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Rescue of Steroidogenic Capacity in Adrenocortical Failure Study (RADS) (RADS)

This study has been completed.
ClinicalTrials.gov Identifier:
First Posted: September 16, 2008
Last Update Posted: February 6, 2013
The safety and scientific validity of this study is the responsibility of the study sponsor and investigators. Listing a study does not mean it has been evaluated by the U.S. Federal Government. Read our disclaimer for details.
Newcastle-upon-Tyne Hospitals NHS Trust
Information provided by (Responsible Party):
SHS Pearce, Newcastle University
This is a pilot study of B lymphocyte depletion therapy in an attempt to salvage adrenal steroidogenic capacity in ten subjects with early autoimmune Addison's disease. During the first twelve weeks of treatment, additional glucocorticoid therapy (prednisolone) will be given to ensure wellbeing and to rest the steroidogenic apparatus that is the target of the autoimmune attack. Glucocorticoids will be gradually withdrawn, in a controlled fashion, and adrenal function re-evaluated at 13, 26, 39 and 52 weeks. The primary endpoint will be restoration of steroidogenic function as judged by conventional endocrine indices of adrenocortical function. B cell depletion may ameliorate the autoimmune attack against adrenal cells, potentially allowing a state of immune tolerance to be restored with subsequent recovery of adrenal steroidogenic capacity.

Condition Intervention Phase
Autoimmune Adrenocortical Failure Drug: Solu-medrone, Mabthera Phase 4

Study Type: Interventional
Study Design: Intervention Model: Single Group Assignment
Masking: None (Open Label)
Primary Purpose: Prevention
Official Title: Immunotherapeutic Rescue of Steroidogenic Function in Autoimmune Adrenocortical Failure: Pilot Study

Further study details as provided by SHS Pearce, Newcastle University:

Primary Outcome Measures:
  • Peak serum cortisol, basal or post ACTH [ Time Frame: 13, 26, 39, 52 weeks from first treatment ]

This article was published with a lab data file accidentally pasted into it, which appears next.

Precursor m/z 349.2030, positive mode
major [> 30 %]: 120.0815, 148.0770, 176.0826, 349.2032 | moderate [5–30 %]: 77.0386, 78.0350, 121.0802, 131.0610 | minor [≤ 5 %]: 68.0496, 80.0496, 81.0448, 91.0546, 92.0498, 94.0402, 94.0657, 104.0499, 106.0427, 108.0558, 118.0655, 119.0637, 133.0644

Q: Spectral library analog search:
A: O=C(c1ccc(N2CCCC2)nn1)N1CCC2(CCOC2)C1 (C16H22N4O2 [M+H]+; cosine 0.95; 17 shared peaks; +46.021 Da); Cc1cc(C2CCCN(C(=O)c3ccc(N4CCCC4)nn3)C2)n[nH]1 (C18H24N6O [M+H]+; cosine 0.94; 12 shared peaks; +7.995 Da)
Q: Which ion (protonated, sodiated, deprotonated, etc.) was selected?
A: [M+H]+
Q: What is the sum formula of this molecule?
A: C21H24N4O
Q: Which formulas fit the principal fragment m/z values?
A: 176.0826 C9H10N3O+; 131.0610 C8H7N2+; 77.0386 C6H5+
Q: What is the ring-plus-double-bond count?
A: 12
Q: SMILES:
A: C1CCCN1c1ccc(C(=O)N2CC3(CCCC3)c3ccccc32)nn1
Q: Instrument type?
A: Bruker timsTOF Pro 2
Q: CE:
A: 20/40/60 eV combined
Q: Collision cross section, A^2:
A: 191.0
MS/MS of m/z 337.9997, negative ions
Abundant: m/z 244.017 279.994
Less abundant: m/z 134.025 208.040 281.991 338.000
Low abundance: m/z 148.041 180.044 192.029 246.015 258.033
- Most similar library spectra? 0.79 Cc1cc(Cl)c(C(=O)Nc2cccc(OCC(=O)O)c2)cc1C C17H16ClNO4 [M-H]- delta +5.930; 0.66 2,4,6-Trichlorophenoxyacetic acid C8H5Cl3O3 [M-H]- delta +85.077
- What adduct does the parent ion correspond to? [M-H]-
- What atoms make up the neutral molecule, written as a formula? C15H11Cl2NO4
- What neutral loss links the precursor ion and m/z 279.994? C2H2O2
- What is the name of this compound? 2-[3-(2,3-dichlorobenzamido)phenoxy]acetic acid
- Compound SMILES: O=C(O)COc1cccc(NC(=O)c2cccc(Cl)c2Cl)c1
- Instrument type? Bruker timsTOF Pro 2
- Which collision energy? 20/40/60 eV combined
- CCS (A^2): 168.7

Secondary Outcome Measures:
  • 21-OHase antibodies [ Time Frame: 13, 26,39, 52 weeks ]

Enrollment: 6
Study Start Date: September 2008
Study Completion Date: April 2012
Primary Completion Date: April 2012 (Final data collection date for primary outcome measure)
Arms Assigned Interventions
Experimental: 1
Receiving active treatment
Drug: Solu-medrone, Mabthera
125mg, 1gram, twice day 1 and day 15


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Ages Eligible for Study:   16 Years to 65 Years   (Child, Adult)
Sexes Eligible for Study:   All
Accepts Healthy Volunteers:   No

Inclusion Criteria:

  • Clear evidence of primary adrenal failure (elevated ACTH, pigmentation, electrolyte disturbance)
  • Basal or stimulated cortisol <400 nmol/l but >100nmol/l

Exclusion Criteria:

  • Active viral infection, pregnancy or breast feeding, previous immunosuppression, diabetes, cardiorespiratory disease, renal failure, hepatic disease, cancer
  • Calcified or enlarged adrenals on CT scan, active TB
  Contacts and Locations
Information from the National Library of Medicine

To learn more about this study, you or your doctor may contact the study research staff using the contact information provided by the sponsor.

Please refer to this study by its ClinicalTrials.gov identifier (NCT number): NCT00753597

United Kingdom
Clinical Research Facility, Royal Victoria Infirmary
Newcastle upon Tyne, United Kingdom, NE1 4LP
Sponsors and Collaborators
Newcastle University
Newcastle-upon-Tyne Hospitals NHS Trust
Principal Investigator: Simon Pearce, MD, FRCP Newcastle University
  More Information

Publications automatically indexed to this study by ClinicalTrials.gov Identifier (NCT Number):
Responsible Party: SHS Pearce, Professor of Endocrinology, Newcastle University
ClinicalTrials.gov Identifier: NCT00753597     History of Changes
Other Study ID Numbers: NUTH/2006/4071
EU ID: 2007-003062-18
First Submitted: September 12, 2008
First Posted: September 16, 2008
Last Update Posted: February 6, 2013
Last Verified: February 2013

Keywords provided by SHS Pearce, Newcastle University:
B cell depletion

Additional relevant MeSH terms:
Antineoplastic Agents
Immunologic Factors
Physiological Effects of Drugs
Antirheumatic Agents